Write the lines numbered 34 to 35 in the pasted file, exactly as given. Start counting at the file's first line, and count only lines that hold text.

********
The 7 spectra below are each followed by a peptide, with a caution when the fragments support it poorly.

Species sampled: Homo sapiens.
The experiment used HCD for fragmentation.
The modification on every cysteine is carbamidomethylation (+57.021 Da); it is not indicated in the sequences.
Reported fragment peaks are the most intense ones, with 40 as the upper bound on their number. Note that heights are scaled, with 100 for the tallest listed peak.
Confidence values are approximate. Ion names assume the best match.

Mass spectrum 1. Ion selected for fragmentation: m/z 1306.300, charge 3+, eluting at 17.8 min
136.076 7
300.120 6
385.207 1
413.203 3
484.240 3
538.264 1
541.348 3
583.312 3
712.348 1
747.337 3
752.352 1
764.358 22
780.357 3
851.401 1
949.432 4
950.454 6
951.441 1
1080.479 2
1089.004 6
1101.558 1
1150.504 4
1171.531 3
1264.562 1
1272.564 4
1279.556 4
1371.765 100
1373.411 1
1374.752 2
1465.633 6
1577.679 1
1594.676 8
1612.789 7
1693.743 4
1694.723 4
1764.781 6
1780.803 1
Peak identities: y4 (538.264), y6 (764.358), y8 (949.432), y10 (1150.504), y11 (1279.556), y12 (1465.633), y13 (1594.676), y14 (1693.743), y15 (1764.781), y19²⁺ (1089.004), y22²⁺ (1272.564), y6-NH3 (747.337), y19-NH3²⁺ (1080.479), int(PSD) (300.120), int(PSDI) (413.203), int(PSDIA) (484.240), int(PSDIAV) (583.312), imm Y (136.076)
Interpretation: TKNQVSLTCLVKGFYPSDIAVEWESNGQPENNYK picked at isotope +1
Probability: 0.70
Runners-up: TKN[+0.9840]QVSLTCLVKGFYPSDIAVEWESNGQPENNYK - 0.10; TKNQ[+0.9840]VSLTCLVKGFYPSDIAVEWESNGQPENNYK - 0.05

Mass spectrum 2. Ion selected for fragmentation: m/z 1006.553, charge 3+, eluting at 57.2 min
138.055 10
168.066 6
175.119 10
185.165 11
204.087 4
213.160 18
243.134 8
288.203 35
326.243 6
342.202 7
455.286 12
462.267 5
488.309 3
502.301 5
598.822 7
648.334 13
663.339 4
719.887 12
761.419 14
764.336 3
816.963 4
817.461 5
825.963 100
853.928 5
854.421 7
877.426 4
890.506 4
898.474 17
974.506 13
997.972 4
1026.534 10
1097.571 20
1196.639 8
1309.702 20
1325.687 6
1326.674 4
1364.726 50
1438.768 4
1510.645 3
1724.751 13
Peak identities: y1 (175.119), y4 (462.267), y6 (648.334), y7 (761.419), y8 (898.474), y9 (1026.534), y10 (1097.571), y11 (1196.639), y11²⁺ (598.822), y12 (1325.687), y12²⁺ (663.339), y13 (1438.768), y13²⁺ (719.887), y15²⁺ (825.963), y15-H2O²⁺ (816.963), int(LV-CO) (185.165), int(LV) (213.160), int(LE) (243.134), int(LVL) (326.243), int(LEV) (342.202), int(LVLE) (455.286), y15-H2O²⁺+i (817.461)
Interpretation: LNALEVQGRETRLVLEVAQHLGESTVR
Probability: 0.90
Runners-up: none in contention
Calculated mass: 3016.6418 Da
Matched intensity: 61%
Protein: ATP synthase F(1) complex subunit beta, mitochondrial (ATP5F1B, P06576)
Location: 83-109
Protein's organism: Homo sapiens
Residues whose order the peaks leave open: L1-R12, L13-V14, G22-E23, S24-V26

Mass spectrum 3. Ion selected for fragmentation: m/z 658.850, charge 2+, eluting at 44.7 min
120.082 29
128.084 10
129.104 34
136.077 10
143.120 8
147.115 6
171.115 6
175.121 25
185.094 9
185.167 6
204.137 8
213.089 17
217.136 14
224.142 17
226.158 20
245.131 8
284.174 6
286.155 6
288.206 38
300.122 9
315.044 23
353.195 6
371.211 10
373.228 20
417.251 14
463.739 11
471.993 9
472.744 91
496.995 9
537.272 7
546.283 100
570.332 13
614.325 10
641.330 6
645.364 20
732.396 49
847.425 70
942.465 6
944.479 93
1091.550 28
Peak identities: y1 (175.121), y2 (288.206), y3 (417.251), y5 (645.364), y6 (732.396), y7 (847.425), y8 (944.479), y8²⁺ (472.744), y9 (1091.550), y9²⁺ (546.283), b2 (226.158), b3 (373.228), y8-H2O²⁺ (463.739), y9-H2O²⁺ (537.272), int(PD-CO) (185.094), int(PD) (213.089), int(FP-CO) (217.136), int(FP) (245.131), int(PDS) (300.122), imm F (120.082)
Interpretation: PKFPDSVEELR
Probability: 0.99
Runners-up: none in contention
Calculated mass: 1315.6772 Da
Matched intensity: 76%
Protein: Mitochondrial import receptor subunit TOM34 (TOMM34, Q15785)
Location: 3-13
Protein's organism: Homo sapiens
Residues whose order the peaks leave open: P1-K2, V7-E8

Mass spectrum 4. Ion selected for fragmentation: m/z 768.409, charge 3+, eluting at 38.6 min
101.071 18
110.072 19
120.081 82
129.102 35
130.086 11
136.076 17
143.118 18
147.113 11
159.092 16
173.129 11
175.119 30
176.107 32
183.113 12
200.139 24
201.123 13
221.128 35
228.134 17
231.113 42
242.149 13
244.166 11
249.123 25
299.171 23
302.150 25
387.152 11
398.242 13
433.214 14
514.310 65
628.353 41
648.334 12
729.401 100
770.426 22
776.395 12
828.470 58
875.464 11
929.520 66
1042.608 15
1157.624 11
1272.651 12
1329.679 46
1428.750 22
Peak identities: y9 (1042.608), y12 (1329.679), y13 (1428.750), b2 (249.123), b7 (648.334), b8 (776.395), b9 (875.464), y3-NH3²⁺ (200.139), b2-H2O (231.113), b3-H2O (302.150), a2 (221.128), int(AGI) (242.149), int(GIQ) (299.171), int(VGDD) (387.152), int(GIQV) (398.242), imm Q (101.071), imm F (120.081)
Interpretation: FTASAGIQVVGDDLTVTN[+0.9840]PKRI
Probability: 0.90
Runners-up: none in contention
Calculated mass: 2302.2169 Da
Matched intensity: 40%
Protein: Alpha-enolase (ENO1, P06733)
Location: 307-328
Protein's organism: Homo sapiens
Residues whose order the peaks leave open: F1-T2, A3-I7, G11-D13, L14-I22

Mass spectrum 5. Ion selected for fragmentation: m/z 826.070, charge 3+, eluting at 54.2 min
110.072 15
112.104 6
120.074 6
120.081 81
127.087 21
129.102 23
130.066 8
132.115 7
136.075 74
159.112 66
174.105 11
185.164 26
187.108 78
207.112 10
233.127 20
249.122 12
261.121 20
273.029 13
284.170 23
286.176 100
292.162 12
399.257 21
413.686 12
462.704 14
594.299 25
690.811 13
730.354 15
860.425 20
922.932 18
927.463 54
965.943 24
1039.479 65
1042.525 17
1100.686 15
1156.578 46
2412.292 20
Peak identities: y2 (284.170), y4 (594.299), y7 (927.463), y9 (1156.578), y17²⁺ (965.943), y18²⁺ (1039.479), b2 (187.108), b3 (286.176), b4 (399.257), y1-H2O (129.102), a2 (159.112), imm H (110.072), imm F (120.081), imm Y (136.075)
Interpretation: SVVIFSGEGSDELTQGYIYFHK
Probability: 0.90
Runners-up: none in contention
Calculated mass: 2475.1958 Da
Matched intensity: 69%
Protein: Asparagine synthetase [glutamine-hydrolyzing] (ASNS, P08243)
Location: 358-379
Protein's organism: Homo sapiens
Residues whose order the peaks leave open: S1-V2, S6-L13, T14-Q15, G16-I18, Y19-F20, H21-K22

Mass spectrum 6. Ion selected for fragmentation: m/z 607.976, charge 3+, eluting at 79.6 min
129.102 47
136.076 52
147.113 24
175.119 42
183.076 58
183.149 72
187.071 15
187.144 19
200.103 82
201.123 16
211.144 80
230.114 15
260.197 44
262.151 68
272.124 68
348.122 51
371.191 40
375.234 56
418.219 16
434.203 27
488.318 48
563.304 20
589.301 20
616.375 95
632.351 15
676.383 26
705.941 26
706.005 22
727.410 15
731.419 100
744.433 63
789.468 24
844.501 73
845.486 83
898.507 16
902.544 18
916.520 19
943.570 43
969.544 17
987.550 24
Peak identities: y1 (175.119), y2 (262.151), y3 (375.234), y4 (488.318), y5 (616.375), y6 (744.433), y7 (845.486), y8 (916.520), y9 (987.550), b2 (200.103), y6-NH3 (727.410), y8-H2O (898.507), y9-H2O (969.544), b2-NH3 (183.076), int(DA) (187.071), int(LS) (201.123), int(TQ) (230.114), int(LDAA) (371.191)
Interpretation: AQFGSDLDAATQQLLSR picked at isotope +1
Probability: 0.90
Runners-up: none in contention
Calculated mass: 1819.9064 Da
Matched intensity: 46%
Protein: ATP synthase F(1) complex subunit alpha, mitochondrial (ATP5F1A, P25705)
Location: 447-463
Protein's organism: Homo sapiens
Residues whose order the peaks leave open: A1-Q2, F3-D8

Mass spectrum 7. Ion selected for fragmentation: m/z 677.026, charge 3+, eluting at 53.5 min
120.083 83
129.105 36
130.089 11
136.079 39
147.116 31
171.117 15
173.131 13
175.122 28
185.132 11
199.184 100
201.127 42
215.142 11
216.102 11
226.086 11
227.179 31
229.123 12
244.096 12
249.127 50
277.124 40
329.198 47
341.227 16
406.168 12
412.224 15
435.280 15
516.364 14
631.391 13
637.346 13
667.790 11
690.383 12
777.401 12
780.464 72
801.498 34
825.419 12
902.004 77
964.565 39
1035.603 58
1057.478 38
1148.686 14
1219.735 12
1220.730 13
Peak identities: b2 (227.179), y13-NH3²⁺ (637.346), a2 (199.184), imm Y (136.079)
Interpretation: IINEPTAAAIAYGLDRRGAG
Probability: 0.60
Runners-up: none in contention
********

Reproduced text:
1373.411 1
1374.752 2